Florida Sea Grant Extension in Collier County

Welcome to the Collier County Sea Grant Extension Blog

This blog is an opportunity for me to share with you my extension outreach efforts and useful information to make you a more informed coastal citizen. If you have any questions about what you see, feel free to contact me at fluech@ufl.edu.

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Tuesday, October 11, 2011

Give a Stone Crab a Proper Break!

Arrows point to muscle tissue hanging from a
stone crab claw that was improperly removed.
Image credit: FWC
October means the start of stone crab season, which means many recreational fishermen will try their luck at catching their own crabs. Besides following the seasonal, size, and bag limits, one of the most important things a fisherman can do to help conserve this resource is learning how to correctly remove the claw(s) from his/her catch.

Stone crabs, like other crabs, naturally lose claws from time to time, and the survival rate is close to 100%. In the fishery, however, survival depends greatly on fishermen correctly removing the claws. If the joint linking the body to the claw is left intact, a stone crab has a good chance of surviving and regenerating its claw. After a claw is removed, a thin layer of tissue called the diaphragm instantly acts as a seal to close the wound and stops any bleeding. Claws should never be twisted off as this can result in muscle being torn from the crab’s body. Instead a claw should be removed with a quick, downward snap at the body/claw joint to ensure the diaphragm can work correctly.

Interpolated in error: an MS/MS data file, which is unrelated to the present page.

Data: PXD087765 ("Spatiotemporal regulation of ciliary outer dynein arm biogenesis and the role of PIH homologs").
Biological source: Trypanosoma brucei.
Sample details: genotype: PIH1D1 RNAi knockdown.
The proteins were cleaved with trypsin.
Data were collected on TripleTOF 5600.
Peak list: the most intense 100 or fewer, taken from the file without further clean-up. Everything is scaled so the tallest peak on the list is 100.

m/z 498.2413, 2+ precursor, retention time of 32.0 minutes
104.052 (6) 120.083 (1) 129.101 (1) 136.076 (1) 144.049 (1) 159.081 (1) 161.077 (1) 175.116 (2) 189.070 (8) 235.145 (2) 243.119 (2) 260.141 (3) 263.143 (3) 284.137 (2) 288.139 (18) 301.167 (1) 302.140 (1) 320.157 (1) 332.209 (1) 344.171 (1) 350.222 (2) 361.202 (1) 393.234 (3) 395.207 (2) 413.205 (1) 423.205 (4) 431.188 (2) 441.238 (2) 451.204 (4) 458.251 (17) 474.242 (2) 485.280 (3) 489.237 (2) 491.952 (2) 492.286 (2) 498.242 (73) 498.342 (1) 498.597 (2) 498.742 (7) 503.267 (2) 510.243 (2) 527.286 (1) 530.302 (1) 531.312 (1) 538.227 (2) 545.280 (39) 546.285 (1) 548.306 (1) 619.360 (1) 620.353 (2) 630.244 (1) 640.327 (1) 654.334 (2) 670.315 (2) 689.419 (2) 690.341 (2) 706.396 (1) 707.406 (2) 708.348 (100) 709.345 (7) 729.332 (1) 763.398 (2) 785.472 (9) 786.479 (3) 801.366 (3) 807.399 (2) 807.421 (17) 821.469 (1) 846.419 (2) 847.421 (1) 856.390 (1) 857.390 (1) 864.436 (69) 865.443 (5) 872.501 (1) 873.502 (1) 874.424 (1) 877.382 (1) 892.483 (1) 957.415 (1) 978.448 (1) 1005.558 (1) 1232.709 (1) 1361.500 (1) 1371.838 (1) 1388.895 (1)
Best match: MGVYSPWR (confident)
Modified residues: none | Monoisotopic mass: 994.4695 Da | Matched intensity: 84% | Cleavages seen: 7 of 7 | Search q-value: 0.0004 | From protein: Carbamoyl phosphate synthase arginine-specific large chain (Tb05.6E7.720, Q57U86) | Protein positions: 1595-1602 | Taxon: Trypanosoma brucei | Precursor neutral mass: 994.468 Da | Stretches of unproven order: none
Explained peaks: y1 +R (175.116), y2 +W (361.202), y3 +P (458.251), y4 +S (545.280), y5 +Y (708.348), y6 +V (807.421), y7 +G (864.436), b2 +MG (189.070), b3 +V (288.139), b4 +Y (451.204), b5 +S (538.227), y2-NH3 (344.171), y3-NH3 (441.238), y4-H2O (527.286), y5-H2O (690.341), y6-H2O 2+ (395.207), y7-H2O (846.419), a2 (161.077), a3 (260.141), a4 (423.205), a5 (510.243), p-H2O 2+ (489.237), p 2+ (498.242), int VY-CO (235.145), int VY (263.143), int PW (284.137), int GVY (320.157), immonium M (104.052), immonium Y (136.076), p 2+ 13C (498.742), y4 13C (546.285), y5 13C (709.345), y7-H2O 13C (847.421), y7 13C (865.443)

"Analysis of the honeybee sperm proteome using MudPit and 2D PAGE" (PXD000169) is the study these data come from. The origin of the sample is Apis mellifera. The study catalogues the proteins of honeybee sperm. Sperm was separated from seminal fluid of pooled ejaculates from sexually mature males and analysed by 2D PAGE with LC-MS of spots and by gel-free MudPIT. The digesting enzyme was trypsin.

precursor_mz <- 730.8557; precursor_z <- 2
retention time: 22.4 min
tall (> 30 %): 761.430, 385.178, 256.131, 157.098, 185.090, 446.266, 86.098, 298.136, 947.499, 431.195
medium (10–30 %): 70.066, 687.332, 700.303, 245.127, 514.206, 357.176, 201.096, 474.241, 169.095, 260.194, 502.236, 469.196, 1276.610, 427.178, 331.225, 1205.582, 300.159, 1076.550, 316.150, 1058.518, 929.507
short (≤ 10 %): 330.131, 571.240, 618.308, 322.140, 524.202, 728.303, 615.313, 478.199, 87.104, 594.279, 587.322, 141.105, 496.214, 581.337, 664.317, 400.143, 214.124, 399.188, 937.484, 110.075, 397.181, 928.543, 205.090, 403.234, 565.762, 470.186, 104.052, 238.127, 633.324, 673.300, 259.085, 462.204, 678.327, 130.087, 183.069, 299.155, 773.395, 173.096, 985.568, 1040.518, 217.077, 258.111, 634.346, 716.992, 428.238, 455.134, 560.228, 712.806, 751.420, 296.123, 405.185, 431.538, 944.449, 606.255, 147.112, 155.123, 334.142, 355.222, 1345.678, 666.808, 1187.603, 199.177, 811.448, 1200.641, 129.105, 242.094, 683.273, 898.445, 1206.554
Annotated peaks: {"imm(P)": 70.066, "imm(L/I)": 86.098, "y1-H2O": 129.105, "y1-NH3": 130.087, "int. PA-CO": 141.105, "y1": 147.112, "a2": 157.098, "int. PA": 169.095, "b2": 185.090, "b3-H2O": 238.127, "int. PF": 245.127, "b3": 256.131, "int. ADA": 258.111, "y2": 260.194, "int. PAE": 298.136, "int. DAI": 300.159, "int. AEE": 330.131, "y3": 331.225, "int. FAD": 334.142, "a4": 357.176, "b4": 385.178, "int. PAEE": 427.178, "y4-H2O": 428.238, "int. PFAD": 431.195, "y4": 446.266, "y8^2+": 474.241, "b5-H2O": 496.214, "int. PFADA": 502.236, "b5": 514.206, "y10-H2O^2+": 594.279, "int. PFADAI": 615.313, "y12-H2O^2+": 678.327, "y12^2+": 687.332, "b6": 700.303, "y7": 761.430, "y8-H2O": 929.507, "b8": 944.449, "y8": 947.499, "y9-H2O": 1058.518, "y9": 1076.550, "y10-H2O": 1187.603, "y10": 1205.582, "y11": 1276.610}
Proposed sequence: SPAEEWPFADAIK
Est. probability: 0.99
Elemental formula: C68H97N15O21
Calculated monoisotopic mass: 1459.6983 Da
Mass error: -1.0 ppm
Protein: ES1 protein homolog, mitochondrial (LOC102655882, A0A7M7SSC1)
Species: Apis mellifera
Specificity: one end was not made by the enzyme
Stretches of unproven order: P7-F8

Despite what many people think, it is legal to remove both claws of a stone crab if they both meet the minimum size requirement of 2 and ¾ inches.  Removing both claws, however, will reduce the likelihood of the crab being able to defend itself, and will increase the amount of time it takes to obtain food. The more a crab eats, the more energy it will have to re-grow new claws. A healthy adult crab can regenerate a lost claw in about a year, but it takes up to three years for it to approximately reach its original size. Often the largest crabs won’t even fully regenerate their claws because of their relatively old age. For a full listing of the recreational stone crab regulations visit: http://myfwc.com/fishing/saltwater/regulations/stone-crabs/. Happy crabbing!

The arrow is pointing to a new claw bud forming.
Image credit: FWC